More than five years after an initial FDA approval, Novartis is touting positive trial results for its radiotherapy Lutathera as a first-line therapy against the rare cancer that killed Apple co-founder Steve Jobs.
The cancer is called gastroenteropancreatic neuroendocrine tumors (GEP-NETs). In the study, combining Lutathera with Novartis’ long-acting Sandostatin significantly extended the time before disease progression or death compared with high-dose Sandostatin alone in newly diagnosed patients with somatostatin receptor-positive stage 2 and 3 GEP-NETs, the company said Monday.
Lutathera has been approved in the U.S. for somatostatin receptor-positive GEP-NETs since 2018. The positive phase 3 NETTER-2 trial readout now makes Lutathera the first radioligand therapy to show a clinically meaningful progression-free survival benefit in any first-line cancer setting, Novartis pointed out.
Novartis will discuss the results with regulatory authorities and share them at an upcoming medical meeting.
NETs are rare and can be found in the neuroendocrine system across the digestive tract, the lungs and pancreas. While grade 1 tumors grow slowly, higher grade NETs are more aggressive.
Treatment options are few. Besides Lutathera and Sandostatin, Novartis’ Afinitor and Pfizer’s Sutent are also used to treat NETs. In China, Hutchmed in 2020 introduced surufatinib, marketed as Sulanda, initially to treat non-pancreatic NETs. But the drug suffered an FDA rejection last year, and Hutchmed has also withdrawn its application with the European Medicines Agency.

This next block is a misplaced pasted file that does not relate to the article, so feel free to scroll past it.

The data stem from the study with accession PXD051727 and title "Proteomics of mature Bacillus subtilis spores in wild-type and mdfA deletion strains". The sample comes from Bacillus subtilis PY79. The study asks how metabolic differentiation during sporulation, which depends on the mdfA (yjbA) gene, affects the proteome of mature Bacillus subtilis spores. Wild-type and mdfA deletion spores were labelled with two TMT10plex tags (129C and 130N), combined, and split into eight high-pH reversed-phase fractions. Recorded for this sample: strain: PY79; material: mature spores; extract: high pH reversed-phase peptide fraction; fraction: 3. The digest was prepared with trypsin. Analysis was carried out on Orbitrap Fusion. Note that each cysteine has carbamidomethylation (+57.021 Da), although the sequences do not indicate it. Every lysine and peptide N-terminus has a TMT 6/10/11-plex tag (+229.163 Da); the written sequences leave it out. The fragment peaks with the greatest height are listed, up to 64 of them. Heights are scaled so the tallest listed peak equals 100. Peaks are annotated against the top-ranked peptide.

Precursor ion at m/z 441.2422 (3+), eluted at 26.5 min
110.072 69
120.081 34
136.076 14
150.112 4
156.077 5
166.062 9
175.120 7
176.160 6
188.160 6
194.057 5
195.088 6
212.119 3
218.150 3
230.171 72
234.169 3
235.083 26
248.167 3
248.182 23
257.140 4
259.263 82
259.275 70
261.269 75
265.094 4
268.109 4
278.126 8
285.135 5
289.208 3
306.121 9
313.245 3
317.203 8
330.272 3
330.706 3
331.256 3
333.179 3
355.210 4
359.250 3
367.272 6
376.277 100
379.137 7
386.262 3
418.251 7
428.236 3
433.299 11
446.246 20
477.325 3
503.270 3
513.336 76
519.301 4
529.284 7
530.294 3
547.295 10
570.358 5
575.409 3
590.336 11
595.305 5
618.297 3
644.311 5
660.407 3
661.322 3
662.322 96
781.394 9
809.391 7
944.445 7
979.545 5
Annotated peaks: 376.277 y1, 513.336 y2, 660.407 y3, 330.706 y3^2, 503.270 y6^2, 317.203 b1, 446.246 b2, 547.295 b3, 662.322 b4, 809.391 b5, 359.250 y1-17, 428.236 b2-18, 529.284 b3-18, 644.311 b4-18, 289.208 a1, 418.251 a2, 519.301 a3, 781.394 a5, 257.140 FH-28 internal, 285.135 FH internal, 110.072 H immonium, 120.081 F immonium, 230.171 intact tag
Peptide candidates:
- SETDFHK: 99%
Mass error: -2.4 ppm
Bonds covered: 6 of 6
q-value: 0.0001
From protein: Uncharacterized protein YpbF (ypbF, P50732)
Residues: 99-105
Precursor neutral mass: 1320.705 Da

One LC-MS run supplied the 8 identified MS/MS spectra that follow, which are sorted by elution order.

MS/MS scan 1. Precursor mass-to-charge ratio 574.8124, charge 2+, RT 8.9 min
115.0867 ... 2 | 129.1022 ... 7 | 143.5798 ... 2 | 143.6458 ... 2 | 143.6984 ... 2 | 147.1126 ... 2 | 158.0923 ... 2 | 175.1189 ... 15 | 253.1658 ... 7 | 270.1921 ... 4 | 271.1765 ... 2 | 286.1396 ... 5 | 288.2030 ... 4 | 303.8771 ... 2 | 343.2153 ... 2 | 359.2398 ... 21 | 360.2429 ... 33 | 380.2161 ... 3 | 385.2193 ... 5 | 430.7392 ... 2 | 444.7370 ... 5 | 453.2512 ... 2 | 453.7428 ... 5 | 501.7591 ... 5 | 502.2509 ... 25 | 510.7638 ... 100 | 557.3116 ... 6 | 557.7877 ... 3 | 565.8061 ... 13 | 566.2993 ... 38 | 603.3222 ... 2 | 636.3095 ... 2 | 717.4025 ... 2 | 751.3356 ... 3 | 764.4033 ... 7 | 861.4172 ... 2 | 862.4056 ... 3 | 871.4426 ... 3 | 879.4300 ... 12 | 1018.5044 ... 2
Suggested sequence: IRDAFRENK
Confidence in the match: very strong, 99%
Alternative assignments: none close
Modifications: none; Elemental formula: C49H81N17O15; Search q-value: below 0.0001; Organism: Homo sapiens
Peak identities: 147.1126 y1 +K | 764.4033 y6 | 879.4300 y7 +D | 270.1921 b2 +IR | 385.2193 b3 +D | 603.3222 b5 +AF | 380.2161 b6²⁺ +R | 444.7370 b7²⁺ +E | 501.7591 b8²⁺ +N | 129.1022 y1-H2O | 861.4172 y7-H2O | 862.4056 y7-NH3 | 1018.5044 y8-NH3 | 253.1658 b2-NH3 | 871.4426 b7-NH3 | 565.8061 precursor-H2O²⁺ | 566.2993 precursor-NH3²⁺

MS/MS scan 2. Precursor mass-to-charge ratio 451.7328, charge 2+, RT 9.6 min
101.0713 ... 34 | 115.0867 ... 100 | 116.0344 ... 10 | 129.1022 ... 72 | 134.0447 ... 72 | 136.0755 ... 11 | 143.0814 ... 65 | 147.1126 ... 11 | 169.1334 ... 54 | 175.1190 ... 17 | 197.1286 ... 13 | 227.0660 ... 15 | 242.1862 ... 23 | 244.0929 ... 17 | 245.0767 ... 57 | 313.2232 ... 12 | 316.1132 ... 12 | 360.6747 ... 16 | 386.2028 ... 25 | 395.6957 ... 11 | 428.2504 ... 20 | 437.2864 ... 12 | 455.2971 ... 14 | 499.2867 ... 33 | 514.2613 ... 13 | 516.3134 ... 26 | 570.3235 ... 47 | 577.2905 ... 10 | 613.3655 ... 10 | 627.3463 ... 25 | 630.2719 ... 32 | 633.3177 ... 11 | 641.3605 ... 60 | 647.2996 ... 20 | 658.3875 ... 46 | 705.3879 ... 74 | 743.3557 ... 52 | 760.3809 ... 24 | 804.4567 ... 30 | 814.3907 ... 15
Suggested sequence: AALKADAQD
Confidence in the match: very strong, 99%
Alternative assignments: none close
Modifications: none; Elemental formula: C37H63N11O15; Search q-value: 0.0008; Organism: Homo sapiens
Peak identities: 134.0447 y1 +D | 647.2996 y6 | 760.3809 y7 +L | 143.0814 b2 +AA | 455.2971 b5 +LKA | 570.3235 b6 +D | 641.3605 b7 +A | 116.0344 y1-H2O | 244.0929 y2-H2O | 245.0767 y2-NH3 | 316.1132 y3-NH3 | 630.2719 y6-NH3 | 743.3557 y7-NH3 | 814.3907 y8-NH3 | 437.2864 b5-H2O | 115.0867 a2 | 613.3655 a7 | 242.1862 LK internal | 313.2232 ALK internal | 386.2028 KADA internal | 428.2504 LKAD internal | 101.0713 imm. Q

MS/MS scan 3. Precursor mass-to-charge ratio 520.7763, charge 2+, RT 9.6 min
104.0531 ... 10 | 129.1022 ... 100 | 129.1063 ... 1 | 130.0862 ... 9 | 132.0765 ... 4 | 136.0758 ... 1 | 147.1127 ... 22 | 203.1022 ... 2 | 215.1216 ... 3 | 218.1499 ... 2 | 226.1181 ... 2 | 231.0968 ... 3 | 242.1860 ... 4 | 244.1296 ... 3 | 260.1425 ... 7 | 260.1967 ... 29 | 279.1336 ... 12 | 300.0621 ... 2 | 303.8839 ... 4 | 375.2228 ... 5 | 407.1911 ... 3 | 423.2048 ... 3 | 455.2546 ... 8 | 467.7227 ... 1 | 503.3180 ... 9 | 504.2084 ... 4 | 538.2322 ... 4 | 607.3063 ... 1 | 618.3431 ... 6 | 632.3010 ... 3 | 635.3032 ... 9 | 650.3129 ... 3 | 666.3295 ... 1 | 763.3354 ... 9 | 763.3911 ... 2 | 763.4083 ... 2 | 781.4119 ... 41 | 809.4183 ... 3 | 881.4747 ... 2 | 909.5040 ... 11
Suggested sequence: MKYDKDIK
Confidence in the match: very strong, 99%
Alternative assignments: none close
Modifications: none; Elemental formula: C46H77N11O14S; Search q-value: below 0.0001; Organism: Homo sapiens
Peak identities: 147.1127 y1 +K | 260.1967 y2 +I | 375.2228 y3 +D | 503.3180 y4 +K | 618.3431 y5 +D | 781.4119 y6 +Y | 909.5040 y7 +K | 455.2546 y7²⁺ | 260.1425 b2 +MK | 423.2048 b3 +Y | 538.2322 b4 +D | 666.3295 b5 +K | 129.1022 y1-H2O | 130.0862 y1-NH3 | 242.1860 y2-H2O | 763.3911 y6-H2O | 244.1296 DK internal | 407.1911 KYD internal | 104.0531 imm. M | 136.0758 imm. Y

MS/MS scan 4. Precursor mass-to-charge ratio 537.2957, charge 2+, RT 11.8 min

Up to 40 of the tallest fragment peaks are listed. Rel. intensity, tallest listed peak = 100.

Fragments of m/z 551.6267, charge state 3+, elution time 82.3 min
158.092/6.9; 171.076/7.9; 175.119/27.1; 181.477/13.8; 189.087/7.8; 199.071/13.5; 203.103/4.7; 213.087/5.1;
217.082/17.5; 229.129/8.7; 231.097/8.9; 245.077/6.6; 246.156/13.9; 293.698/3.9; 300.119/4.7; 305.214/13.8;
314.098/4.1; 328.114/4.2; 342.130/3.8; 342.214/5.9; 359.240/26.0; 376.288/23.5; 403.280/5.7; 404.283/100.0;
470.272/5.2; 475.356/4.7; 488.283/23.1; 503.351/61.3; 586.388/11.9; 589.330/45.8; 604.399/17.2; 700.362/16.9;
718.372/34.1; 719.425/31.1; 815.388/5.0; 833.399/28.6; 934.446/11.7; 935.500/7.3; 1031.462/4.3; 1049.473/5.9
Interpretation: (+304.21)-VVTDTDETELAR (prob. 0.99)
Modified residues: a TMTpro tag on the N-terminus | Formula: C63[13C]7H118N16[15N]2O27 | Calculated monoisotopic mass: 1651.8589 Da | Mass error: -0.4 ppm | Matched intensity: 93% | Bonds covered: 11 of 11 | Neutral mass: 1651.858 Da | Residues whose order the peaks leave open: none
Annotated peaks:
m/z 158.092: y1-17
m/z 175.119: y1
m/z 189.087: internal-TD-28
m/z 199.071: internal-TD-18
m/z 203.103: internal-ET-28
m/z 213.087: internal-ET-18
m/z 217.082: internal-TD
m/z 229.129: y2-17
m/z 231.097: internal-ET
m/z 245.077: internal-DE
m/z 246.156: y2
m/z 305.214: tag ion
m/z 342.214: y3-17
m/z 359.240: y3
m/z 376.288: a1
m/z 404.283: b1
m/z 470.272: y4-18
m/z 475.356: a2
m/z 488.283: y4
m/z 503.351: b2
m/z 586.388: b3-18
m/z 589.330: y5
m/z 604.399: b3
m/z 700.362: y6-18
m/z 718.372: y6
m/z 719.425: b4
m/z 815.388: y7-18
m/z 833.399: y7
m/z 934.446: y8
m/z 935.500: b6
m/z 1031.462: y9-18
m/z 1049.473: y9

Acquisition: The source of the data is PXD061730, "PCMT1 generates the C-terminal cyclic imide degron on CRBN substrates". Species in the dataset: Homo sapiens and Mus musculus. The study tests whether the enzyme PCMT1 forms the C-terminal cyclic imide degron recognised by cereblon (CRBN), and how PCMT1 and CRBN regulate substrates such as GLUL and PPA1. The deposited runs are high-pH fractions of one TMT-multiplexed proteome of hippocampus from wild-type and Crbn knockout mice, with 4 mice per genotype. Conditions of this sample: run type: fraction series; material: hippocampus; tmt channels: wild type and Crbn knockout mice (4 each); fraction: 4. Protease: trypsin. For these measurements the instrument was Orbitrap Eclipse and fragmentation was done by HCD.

Lutathera was the first product from Novartis’ radiotherapy portfolio to reach the market. The drug generated $299 million in the first half of the year, representing 42% growth over the same period last year.
Lutathera has recently been upstaged by Novartis’ second radiopharmaceutical treatment, the prostate cancer therapy Pluvicto. Approved by the FDA last March for previously treated PSMA-positive metastatic castration-resistant prostate cancer, Pluvicto pulled in $451 million in sales in the first six months of 2023.
Trying to also move Pluvicto into earlier lines of treatment, Novartis recently touted the phase 3 PSMAfore win. The positive readout could enable the use of the drug before patients get taxane-based chemotherapy and triple or quadruple its addressable patient base.
The clinical success of Pluvicto stress-tested Novartis’ radiotherapy production capacity, leading to a few months of supply shortfalls earlier this year. Novartis also temporarily stopped producing Pluvicto and Lutathera last May at two facilities in Italy and New Jersey after spotting some potential manufacturing issues.
Novartis has expanded its existing radioligand therapy manufacturing sites and is awaiting FDA clearance for a new facility in Indianapolis, which is expected to be operational this year.
Besides NETs, Novartis is also in phase 2 tests of Lutathera against brain cancer and small cell lung cancer.